Intangible assets are defined as non-monetary assets without physical substance. The definition is the same under both systems. Both systems have potential future economic benefits and costs that can be reliably measured. Start-up costs are never capitalized. Amortization of intangible assets over their estimated useful lives is required under both GAAP and IFRS. If there is no foreseeable limit to the period over which the intangible asset is expected to generate new cash flows, the useful life is considered indefinite and the asset is not amortized. Differences arise when looking at development costs. According to GAAP, development costs are expenses incurred unless addressed by a separate standard. Computer software, however, is capitalized once technical feasibility is established. Under IFRS, development costs are capitalized when the technical and economic feasibility of the project is demonstrated. There are no separate guidelines regarding computer software costs. Advertising costs also vary. GAAP allows advertising and promotion costs to be expensed or expensed when the advertisement is first incurred. Advertising and promotional costs are expensed as they are incurred under IFRS. Another difference is that revaluation is not permitted under GAAP while IFRS allows revaluation to fair value of intangible assets other than goodwill.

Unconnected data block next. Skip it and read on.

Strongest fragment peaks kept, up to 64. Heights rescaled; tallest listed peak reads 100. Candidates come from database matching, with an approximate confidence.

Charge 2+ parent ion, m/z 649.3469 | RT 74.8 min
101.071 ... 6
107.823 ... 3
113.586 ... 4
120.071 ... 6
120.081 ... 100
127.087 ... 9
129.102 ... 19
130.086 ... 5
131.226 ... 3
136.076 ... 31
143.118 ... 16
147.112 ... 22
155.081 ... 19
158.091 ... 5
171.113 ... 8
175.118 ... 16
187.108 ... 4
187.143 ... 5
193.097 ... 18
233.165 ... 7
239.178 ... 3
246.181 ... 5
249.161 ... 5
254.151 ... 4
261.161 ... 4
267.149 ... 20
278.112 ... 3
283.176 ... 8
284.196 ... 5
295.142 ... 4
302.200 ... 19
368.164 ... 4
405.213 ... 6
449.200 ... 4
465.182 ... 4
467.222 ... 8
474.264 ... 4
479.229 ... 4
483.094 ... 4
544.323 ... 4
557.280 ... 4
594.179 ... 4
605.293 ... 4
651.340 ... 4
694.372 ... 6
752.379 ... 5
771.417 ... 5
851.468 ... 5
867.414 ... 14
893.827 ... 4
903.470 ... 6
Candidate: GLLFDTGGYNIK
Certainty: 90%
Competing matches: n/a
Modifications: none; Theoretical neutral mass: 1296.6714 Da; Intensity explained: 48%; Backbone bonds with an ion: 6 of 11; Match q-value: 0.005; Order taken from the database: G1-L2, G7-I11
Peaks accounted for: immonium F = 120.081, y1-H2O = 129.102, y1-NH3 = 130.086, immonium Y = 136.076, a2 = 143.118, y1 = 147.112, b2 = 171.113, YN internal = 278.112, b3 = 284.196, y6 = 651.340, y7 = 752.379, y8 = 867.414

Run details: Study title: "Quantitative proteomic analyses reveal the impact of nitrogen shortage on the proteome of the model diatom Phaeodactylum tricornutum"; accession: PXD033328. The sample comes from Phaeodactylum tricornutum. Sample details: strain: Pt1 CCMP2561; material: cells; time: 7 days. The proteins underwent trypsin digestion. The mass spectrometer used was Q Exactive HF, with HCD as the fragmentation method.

In conclusion, there are many obstacles to converting US GAAP to IFRS. However, transformation is necessary and discussions for transformation have started. The transformation of the GAAP framework will completely change the way companies report their financial results in the coming years. Adaptation from GAAP to IFRS will create benefits of stronger comparability and consistency between the financial statements of US and foreign corporations. A merger between the two accounting standards will produce more transparent and understandable standards that will provide greater benefits to investors.